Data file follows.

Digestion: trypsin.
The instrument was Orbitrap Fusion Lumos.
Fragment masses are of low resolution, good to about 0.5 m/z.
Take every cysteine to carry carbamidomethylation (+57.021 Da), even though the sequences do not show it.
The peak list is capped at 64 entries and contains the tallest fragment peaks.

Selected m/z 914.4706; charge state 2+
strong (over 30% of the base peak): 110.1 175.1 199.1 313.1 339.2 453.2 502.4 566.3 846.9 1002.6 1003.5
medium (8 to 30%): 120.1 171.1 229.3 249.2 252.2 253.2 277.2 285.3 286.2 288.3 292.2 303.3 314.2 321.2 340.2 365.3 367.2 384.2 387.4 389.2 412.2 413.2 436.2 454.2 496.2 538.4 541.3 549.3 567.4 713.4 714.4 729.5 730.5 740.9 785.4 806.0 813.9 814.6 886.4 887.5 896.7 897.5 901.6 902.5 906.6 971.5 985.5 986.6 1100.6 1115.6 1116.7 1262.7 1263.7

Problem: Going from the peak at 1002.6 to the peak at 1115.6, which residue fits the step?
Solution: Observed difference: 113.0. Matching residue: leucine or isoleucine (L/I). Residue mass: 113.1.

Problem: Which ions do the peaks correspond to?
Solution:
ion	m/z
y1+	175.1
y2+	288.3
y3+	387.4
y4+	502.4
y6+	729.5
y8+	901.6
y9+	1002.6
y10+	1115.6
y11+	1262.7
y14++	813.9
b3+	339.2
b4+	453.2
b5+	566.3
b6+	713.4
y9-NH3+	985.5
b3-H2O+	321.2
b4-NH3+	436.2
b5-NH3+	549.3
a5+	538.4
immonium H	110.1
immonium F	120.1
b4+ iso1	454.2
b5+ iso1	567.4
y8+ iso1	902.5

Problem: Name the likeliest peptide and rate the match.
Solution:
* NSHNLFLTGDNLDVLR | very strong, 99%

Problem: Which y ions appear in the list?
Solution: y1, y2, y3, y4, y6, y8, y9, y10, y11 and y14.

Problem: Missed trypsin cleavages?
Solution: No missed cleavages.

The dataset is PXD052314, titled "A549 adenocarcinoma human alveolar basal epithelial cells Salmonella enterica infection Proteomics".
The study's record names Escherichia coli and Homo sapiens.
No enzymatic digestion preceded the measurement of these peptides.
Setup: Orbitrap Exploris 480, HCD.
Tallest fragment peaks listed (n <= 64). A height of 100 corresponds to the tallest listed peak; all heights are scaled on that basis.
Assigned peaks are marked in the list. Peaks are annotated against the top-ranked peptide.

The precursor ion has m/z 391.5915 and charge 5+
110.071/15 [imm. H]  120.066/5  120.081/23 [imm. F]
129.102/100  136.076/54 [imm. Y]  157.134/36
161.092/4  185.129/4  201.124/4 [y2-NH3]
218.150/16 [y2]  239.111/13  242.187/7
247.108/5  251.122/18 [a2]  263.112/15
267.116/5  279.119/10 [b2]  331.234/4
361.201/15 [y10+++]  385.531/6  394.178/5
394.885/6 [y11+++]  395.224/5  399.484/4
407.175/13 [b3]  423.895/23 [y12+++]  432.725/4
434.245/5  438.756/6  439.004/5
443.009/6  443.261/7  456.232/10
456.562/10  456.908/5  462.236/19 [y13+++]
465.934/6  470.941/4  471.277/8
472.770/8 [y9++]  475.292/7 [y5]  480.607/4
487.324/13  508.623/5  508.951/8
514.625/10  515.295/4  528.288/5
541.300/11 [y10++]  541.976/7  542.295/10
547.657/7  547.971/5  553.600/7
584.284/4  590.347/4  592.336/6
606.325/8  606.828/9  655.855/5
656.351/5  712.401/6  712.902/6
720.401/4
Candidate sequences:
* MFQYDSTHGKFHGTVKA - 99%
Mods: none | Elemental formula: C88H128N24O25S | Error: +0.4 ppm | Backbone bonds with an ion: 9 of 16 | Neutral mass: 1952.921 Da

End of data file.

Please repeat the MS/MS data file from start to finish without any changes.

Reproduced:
Digestion: trypsin.
The instrument was Orbitrap Fusion Lumos.
Fragment masses are of low resolution, good to about 0.5 m/z.
Take every cysteine to carry carbamidomethylation (+57.021 Da), even though the sequences do not show it.
The peak list is capped at 64 entries and contains the tallest fragment peaks.

Selected m/z 914.4706; charge state 2+
strong (over 30% of the base peak): 110.1 175.1 199.1 313.1 339.2 453.2 502.4 566.3 846.9 1002.6 1003.5
medium (8 to 30%): 120.1 171.1 229.3 249.2 252.2 253.2 277.2 285.3 286.2 288.3 292.2 303.3 314.2 321.2 340.2 365.3 367.2 384.2 387.4 389.2 412.2 413.2 436.2 454.2 496.2 538.4 541.3 549.3 567.4 713.4 714.4 729.5 730.5 740.9 785.4 806.0 813.9 814.6 886.4 887.5 896.7 897.5 901.6 902.5 906.6 971.5 985.5 986.6 1100.6 1115.6 1116.7 1262.7 1263.7

Problem: Going from the peak at 1002.6 to the peak at 1115.6, which residue fits the step?
Solution: Observed difference: 113.0. Matching residue: leucine or isoleucine (L/I). Residue mass: 113.1.

Problem: Which ions do the peaks correspond to?
Solution:
ion	m/z
y1+	175.1
y2+	288.3
y3+	387.4
y4+	502.4
y6+	729.5
y8+	901.6
y9+	1002.6
y10+	1115.6
y11+	1262.7
y14++	813.9
b3+	339.2
b4+	453.2
b5+	566.3
b6+	713.4
y9-NH3+	985.5
b3-H2O+	321.2
b4-NH3+	436.2
b5-NH3+	549.3
a5+	538.4
immonium H	110.1
immonium F	120.1
b4+ iso1	454.2
b5+ iso1	567.4
y8+ iso1	902.5

Problem: Name the likeliest peptide and rate the match.
Solution:
* NSHNLFLTGDNLDVLR | very strong, 99%

Problem: Which y ions appear in the list?
Solution: y1, y2, y3, y4, y6, y8, y9, y10, y11 and y14.

Problem: Missed trypsin cleavages?
Solution: No missed cleavages.

The dataset is PXD052314, titled "A549 adenocarcinoma human alveolar basal epithelial cells Salmonella enterica infection Proteomics".
The study's record names Escherichia coli and Homo sapiens.
No enzymatic digestion preceded the measurement of these peptides.
Setup: Orbitrap Exploris 480, HCD.
Tallest fragment peaks listed (n <= 64). A height of 100 corresponds to the tallest listed peak; all heights are scaled on that basis.
Assigned peaks are marked in the list. Peaks are annotated against the top-ranked peptide.

The precursor ion has m/z 391.5915 and charge 5+
110.071/15 [imm. H]  120.066/5  120.081/23 [imm. F]
129.102/100  136.076/54 [imm. Y]  157.134/36
161.092/4  185.129/4  201.124/4 [y2-NH3]
218.150/16 [y2]  239.111/13  242.187/7
247.108/5  251.122/18 [a2]  263.112/15
267.116/5  279.119/10 [b2]  331.234/4
361.201/15 [y10+++]  385.531/6  394.178/5
394.885/6 [y11+++]  395.224/5  399.484/4
407.175/13 [b3]  423.895/23 [y12+++]  432.725/4
434.245/5  438.756/6  439.004/5
443.009/6  443.261/7  456.232/10
456.562/10  456.908/5  462.236/19 [y13+++]
465.934/6  470.941/4  471.277/8
472.770/8 [y9++]  475.292/7 [y5]  480.607/4
487.324/13  508.623/5  508.951/8
514.625/10  515.295/4  528.288/5
541.300/11 [y10++]  541.976/7  542.295/10
547.657/7  547.971/5  553.600/7
584.284/4  590.347/4  592.336/6
606.325/8  606.828/9  655.855/5
656.351/5  712.401/6  712.902/6
720.401/4
Candidate sequences:
* MFQYDSTHGKFHGTVKA - 99%
Mods: none | Elemental formula: C88H128N24O25S | Error: +0.4 ppm | Backbone bonds with an ion: 9 of 16 | Neutral mass: 1952.921 Da